For years, experts have been thinking about the impact hearing loss has on a person’s health. New research approaches it from a different angle by examining what untreated hearing loss can do to your healthcare spending. Individuals, as well as the medical profession, are searching for ways to reduce the escalating costs of healthcare. A study published on November 8, 2018, says a solution as simple as managing your hearing loss can help significantly.
How Hearing Loss Affects Health
Untreated hearing loss comes with hidden risks, according to Johns Hopkins Medicine. Researchers spent 12 years tracking adults with anywhere from minor to severe hearing loss and discovered it had a considerable impact on brain health. For example:
- Dementia is five times more likely in somebody suffering from severe hearing loss
- The risk is triple for those with moderate hearing loss
- Somebody with minor hearing loss doubles their risk of dementia
The study revealed that when somebody suffers from hearing loss, their brain atrophies faster. The brain is put under stress that can lead to damage because it has to work harder to do things such as maintaining balance.
Also, quality of life is affected. A person who can’t hear well is more likely to feel anxiety and stress. They are also prone to have depression. More expensive medical bills are the result of all of these issues.
The Newest Study
The newest study published November in the Journal of the American Medical Association (JAMA) shows that it starts to be a budget breaker if you decide not to address your loss of hearing. The University of California San Fransisco, Johns Hopkins with AARP, and Optum Labs also ran this study.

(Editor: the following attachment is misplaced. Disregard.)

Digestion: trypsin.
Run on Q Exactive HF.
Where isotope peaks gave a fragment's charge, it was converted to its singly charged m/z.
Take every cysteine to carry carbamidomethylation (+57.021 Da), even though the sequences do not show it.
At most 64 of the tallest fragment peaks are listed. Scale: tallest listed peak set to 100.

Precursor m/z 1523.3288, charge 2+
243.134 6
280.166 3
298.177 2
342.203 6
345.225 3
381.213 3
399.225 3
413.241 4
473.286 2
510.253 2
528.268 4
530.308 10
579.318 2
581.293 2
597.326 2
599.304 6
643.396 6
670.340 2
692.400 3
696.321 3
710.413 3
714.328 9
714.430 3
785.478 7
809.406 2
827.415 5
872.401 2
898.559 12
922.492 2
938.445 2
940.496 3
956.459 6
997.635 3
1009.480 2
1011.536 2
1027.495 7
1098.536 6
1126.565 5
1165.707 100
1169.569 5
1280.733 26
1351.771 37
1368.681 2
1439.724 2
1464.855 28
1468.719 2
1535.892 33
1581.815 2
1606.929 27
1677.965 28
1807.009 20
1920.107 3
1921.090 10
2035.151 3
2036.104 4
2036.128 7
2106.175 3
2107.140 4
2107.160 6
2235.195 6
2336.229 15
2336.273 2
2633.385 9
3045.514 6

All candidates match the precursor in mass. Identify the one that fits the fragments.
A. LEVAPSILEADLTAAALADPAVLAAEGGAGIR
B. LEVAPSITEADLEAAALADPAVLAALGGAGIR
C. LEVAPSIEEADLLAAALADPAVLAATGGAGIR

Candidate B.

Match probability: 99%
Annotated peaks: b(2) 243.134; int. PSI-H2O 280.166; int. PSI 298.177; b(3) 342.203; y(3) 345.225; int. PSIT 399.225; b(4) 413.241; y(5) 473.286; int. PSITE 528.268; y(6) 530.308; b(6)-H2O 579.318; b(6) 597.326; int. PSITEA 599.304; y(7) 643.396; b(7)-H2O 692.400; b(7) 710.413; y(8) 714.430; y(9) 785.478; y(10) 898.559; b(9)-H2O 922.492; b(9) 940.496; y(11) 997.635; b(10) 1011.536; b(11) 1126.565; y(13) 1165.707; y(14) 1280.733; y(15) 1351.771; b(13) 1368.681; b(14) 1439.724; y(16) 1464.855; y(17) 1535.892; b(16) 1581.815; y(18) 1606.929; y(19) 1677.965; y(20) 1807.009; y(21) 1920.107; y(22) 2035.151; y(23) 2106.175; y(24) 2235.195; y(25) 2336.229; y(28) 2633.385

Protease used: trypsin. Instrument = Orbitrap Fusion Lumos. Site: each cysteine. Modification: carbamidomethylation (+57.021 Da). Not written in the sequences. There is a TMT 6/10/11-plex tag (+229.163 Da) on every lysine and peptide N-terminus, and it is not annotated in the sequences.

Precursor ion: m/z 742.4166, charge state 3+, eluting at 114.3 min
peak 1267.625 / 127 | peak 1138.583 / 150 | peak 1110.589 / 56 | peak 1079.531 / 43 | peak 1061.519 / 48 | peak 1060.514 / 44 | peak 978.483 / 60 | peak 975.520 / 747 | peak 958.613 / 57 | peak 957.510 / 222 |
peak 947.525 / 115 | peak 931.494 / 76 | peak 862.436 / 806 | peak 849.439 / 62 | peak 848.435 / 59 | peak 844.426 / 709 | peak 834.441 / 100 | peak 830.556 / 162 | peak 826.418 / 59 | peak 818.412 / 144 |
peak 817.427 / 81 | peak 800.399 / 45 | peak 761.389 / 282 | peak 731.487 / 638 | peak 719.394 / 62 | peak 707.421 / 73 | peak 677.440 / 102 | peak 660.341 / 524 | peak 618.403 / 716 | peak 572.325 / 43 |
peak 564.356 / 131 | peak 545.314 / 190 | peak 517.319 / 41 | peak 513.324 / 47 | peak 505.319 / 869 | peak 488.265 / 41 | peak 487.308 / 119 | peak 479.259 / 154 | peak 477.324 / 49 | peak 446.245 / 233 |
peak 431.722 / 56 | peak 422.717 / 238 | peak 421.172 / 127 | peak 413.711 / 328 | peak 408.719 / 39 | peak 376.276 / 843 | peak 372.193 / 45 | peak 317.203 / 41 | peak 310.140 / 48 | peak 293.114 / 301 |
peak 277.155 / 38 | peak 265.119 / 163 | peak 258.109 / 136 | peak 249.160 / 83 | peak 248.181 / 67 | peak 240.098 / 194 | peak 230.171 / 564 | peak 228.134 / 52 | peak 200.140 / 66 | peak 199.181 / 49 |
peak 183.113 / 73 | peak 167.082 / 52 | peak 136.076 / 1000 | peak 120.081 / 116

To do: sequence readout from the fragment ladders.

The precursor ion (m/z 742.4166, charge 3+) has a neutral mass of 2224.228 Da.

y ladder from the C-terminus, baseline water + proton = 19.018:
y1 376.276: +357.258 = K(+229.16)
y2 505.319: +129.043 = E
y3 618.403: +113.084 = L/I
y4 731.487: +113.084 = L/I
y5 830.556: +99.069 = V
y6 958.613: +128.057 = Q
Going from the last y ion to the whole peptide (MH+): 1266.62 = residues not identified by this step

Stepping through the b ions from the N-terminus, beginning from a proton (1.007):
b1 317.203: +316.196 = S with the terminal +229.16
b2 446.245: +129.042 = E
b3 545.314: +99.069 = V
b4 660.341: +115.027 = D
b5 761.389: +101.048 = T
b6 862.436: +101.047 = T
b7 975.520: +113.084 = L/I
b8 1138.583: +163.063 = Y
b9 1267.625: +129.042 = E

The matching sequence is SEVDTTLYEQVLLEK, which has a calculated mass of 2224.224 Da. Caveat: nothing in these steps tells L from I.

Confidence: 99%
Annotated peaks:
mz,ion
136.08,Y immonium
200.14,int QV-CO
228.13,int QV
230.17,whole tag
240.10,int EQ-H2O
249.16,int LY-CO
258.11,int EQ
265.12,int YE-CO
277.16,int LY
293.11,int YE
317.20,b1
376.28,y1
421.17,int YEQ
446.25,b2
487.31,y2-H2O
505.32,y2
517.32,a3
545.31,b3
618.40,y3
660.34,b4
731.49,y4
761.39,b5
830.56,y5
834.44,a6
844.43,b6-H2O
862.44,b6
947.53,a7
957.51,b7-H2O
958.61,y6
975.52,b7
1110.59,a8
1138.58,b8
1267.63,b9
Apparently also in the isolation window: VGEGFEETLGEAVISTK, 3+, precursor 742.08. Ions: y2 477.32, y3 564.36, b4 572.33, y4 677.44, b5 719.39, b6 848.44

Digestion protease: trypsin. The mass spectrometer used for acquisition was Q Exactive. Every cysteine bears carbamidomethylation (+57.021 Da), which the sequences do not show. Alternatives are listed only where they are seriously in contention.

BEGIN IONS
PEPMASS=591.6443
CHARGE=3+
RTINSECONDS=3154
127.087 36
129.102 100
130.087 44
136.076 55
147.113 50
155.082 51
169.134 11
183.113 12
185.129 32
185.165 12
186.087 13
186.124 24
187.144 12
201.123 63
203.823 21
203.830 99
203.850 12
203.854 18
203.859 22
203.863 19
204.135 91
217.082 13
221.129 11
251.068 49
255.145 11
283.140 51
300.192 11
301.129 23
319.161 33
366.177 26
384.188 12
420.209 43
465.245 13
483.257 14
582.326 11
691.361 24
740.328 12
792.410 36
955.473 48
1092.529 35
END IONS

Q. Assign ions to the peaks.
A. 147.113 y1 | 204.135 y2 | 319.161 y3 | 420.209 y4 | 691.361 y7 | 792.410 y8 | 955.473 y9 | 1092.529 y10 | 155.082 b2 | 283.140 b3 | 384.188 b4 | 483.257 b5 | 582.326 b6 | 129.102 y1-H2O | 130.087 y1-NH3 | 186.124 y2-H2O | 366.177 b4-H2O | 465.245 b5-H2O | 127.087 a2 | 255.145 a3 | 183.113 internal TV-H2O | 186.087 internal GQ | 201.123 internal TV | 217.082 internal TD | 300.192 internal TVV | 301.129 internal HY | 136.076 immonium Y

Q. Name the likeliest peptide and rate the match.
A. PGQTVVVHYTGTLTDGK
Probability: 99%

77,000 to 150,000 patients who had untreated hearing loss were analyzed. People with normal hearing created 26 percent less health care expenses compared to people who were recently diagnosed with hearing loss.
That number continues to increase over time. Healthcare expenses increase by 46 percent after a ten year period. When you break those numbers down, they add up to an average of $22,434 per person.
The study lists factors involved in the increase including:
- Decline of cognitive ability
- Lower quality of life
A connection between untreated hearing loss and a higher rate of mortality is suggested by a second study conducted by the Bloomberg School. Some other findings from this study are:
- 3.6 more falls
- In the course of ten years, 3.2 more cases of dementia
- 6.9 more diagnoses of depression
The study by Johns Hopkins correlates with this one.
Hearing Loss is Increasing
According to the National Institute of Deafness and Other Communication Disorders:
- The simple act of hearing is challenging for about 15 percent of young people aged 18
- There’s significant deafness in people between the ages of 45 to 54
- At this time, 2 to 3 out of every 1,000 children has loss of hearing
- As many as 8.5 percent of 55-to-64-year-olds have hearing loss
The number goes up to 25 percent for those aged 65 to 74 and 50 percent for anyone above the age of 74. Those numbers are anticipated to rise in the future. As many as 38 million individuals in this country may have hearing loss by the year 2060.
Wearing hearing aids can alter these figures, though, which the study doesn’t touch on. What they do understand is that using hearing aids can prevent some of the health problems connected with hearing loss. To figure out whether using hearing aids lessens the cost of healthcare, more studies are necessary. There are more benefits to wearing them than not, undoubtedly. Make an appointment with a hearing care expert to see if hearing aids help you.